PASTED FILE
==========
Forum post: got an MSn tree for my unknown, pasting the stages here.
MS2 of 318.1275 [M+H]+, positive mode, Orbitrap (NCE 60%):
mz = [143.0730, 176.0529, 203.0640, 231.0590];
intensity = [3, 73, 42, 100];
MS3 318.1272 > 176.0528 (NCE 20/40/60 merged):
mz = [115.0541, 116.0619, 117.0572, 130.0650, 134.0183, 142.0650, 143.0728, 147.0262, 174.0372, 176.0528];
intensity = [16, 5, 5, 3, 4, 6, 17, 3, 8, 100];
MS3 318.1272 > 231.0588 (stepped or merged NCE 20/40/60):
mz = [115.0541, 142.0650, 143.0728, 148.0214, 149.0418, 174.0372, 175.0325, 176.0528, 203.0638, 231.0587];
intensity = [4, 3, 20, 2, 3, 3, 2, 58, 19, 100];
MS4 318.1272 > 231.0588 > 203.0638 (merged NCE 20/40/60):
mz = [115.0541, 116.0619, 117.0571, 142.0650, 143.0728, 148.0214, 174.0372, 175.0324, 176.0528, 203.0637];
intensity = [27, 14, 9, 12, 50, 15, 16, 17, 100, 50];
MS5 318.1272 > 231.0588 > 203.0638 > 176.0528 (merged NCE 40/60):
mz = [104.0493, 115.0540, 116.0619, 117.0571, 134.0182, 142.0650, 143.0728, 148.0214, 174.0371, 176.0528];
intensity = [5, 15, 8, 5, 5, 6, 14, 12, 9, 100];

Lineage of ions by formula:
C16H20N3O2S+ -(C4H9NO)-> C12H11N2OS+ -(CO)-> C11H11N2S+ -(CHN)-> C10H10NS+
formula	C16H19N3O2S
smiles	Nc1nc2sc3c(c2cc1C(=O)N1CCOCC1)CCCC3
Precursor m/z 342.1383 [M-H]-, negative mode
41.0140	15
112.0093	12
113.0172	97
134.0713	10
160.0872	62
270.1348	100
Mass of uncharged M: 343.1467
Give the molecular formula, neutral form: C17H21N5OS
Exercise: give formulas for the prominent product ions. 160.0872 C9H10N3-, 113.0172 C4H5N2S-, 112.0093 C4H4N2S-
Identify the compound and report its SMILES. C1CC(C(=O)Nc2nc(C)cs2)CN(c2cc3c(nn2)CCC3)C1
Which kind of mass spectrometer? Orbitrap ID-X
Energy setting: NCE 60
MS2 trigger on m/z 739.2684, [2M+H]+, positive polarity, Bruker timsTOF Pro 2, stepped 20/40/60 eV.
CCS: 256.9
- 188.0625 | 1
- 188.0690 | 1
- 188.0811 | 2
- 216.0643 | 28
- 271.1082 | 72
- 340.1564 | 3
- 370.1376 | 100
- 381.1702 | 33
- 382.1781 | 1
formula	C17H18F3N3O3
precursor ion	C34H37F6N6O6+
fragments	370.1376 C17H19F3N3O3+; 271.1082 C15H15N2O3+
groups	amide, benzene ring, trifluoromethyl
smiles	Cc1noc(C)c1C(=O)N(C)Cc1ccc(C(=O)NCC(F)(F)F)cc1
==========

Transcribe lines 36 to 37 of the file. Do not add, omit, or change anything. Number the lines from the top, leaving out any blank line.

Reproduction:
- 188.0625 | 1
- 188.0690 | 1